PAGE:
Lightning Encounter
by Nicholas Trudgian
P-38 Lightnings launch a surprise attack on a German freight train as it winds it's way
through the hills of Northern France towards the battle front, shortly after D-Day 1944

As a memorial to Ernie's WWII experiences, this print was acquired and framed with the two plaques below

Dressed in their black and white D-Day invasion stripes, P–38 Lightnings of the 370th Fighter Group launch an attack on a German freight train as it crosses a viaduct damaged by resistance fighters on its way through the hills of Northern France towards Normandy

One of the primary tasks of the ground attack Fighter Groups of the IX Air Force was to impede supplies heading for the Normandy battle front. Using their large caliber 20mm cannon, Lightning pilots gained an admirable reputation in their performance of this vital mission. Attacking ‘Kriegslok’ steam locomotives carried the extra risk that an exploding boiler could destroy the attacking aircraft. 370th Fighter Group pilots, flying out of RAF Andover, in southern England, were in the thick of these dangerous low–level operations.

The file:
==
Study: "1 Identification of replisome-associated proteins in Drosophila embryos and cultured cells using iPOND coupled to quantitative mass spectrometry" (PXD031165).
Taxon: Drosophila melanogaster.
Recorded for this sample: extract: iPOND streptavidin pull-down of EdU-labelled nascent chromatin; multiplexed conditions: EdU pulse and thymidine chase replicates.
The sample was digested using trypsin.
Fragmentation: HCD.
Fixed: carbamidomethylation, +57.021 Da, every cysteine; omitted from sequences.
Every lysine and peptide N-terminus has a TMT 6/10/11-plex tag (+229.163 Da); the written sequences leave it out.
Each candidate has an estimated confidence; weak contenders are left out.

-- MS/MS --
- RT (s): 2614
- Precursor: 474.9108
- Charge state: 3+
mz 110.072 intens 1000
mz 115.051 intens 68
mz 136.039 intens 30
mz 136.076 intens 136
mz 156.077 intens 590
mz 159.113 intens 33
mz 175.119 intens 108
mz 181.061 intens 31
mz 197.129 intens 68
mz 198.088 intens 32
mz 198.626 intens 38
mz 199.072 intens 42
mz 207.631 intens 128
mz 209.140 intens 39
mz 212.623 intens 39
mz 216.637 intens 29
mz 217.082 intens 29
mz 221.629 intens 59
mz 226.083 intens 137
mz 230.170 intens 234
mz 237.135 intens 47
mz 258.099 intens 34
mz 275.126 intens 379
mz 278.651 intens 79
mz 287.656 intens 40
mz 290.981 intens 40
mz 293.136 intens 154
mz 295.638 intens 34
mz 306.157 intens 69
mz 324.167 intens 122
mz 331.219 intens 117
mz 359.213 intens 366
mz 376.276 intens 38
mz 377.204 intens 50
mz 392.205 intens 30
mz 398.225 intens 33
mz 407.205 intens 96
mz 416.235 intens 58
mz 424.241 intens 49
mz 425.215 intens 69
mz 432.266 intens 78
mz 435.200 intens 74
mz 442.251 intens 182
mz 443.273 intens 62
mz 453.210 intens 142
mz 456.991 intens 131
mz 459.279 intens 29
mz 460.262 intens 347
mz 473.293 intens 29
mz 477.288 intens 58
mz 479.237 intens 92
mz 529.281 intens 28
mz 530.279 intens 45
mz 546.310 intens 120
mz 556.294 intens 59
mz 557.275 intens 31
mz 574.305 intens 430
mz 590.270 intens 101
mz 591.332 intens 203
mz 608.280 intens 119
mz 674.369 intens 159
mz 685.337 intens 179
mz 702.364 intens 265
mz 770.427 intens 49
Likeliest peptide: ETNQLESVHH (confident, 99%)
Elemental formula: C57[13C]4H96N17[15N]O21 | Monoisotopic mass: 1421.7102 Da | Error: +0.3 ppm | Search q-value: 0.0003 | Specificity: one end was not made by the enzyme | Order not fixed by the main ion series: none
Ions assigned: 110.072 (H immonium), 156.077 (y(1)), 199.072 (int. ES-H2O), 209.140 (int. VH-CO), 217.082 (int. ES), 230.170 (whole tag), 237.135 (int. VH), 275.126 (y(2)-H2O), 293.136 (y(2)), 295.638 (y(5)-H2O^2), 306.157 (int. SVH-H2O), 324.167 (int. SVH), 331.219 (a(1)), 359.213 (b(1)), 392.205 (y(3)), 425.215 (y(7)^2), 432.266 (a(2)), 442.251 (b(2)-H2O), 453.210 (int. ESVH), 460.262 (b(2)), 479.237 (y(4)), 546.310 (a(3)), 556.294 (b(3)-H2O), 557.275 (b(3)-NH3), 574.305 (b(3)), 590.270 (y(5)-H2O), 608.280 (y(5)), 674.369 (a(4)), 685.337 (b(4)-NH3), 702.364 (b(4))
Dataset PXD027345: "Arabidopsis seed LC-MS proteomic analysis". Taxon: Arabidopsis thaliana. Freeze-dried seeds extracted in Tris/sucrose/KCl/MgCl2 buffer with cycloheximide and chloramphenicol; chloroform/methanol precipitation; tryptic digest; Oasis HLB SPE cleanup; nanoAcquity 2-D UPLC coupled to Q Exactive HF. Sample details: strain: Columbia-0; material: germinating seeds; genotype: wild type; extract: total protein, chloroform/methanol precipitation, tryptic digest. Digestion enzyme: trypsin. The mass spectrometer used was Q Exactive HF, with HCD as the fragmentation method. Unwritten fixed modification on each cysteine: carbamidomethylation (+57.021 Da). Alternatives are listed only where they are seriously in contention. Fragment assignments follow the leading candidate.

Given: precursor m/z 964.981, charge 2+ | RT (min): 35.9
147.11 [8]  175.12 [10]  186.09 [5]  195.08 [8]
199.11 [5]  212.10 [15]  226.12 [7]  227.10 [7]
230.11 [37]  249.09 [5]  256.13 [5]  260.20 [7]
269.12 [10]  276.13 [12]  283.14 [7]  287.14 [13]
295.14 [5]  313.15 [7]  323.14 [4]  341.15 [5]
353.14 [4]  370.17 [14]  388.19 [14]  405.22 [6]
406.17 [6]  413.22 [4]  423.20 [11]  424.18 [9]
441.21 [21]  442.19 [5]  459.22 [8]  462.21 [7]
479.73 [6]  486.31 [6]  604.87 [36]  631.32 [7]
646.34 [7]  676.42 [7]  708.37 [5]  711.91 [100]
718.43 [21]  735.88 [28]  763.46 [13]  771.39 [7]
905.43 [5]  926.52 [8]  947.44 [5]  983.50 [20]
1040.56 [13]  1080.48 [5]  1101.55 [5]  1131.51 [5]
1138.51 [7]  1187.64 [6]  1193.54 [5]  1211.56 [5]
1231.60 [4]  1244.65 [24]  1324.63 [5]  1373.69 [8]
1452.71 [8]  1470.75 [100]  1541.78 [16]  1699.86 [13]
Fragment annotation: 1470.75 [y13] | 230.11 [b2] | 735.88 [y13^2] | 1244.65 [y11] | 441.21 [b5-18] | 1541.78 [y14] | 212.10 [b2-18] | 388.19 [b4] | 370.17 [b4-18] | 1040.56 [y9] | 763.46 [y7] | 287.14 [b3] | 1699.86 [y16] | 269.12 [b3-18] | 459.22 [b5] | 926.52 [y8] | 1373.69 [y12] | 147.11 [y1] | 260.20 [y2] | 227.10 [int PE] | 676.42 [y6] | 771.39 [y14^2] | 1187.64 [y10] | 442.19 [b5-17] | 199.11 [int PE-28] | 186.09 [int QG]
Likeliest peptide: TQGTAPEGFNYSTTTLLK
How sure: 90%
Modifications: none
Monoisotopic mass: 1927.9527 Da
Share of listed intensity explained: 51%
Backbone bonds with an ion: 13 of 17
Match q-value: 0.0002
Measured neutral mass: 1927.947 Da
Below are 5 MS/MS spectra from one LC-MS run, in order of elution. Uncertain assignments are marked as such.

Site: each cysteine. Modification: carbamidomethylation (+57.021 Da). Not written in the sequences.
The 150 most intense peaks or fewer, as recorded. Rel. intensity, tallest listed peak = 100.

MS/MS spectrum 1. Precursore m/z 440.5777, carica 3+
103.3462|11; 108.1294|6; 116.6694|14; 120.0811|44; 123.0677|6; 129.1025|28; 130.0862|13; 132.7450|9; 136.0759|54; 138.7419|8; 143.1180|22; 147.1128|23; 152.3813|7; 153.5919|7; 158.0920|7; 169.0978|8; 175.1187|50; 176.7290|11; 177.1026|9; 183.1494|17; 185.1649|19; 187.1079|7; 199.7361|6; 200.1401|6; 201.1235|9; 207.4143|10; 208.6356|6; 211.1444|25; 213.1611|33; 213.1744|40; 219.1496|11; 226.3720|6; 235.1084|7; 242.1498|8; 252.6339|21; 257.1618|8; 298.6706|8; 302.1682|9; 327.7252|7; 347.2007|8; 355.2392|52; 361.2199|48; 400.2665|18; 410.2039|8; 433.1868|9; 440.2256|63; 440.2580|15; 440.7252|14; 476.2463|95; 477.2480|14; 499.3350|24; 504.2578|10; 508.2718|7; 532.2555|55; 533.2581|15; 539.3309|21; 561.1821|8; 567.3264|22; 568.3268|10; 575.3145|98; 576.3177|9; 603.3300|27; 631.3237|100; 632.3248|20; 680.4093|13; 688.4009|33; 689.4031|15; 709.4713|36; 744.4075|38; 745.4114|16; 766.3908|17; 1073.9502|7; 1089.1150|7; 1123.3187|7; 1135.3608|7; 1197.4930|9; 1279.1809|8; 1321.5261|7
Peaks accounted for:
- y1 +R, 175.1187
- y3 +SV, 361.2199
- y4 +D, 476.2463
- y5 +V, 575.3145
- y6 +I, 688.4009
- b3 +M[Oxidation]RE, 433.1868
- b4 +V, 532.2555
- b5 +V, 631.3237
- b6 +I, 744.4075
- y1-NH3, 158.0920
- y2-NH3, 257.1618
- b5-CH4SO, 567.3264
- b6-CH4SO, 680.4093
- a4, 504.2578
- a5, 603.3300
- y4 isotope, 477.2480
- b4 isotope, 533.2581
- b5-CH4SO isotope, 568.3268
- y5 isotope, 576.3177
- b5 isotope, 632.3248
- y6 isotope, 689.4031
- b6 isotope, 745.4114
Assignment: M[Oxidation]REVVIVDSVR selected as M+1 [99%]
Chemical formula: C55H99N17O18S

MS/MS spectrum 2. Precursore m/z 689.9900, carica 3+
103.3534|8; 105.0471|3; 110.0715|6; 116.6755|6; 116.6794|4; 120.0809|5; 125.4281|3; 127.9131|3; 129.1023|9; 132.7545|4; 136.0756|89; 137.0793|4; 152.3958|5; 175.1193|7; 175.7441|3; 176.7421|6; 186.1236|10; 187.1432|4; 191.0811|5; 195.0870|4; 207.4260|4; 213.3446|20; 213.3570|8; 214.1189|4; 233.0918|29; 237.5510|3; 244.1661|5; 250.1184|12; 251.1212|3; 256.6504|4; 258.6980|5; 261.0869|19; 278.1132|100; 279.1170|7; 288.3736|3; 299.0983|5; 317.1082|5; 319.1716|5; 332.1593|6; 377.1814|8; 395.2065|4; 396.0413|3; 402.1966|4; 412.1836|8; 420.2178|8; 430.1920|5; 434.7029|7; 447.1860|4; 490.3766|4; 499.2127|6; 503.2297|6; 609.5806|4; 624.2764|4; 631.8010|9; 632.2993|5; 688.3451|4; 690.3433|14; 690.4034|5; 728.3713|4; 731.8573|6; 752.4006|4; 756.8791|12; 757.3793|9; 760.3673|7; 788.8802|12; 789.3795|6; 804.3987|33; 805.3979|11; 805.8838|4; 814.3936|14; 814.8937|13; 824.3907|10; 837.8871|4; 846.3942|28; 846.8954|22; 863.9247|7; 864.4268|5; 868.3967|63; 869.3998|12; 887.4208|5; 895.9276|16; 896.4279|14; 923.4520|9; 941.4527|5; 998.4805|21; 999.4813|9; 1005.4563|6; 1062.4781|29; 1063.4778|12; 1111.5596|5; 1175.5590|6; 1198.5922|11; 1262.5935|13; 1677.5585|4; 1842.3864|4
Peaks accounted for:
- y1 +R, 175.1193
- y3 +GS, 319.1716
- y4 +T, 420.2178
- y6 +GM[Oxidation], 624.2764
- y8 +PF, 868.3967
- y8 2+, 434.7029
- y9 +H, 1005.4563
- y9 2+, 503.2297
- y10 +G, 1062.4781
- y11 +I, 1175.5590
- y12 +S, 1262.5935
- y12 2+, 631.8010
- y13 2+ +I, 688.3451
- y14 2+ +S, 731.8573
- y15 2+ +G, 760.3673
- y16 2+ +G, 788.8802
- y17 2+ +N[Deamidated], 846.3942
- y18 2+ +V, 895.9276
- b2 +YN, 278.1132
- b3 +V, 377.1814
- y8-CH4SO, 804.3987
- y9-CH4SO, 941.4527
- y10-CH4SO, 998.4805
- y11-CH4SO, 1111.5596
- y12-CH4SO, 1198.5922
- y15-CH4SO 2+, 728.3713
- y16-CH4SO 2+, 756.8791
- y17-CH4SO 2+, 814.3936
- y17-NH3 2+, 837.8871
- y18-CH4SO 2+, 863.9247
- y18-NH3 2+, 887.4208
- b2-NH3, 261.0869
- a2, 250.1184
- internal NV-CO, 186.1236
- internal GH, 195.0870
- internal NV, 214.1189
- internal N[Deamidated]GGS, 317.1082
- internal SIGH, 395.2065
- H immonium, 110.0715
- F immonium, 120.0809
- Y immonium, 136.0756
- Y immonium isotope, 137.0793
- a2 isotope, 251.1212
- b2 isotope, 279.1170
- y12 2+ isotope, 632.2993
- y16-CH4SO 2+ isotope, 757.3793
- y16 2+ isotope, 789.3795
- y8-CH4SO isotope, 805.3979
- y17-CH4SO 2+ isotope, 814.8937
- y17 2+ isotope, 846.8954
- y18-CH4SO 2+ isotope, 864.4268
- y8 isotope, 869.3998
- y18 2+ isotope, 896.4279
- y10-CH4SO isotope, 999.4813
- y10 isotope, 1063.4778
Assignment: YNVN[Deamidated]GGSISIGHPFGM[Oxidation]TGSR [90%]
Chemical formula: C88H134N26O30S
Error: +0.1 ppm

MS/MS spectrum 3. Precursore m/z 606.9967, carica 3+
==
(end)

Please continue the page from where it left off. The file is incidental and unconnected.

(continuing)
Major General (then Lieutenant and Captain) Ernest T. Cragg was a pilot, flight commander and assistant operations officer of the 401st fighter bomber squadron in the 370th fighter group. He completed 76 combat missions, totaling 175 flying hours in P–38 and P–51 aircraft. He flew two P–38 combat missions on D-Day over the Normandy beachheads. His overall record was 2 confirmed kills, 2 probable kills and 1 damaged. He was awarded the Distinguished Flying Cross and the Air Medal with 13 oak leaf clusters.

Like many veterans, he did not talk much about the war in the years following. The only war story he ever told his sons was to describe the spectacular explosion and geyser that would occur when the Lightning’s 20mm canon rounds hit a locomotive under full steam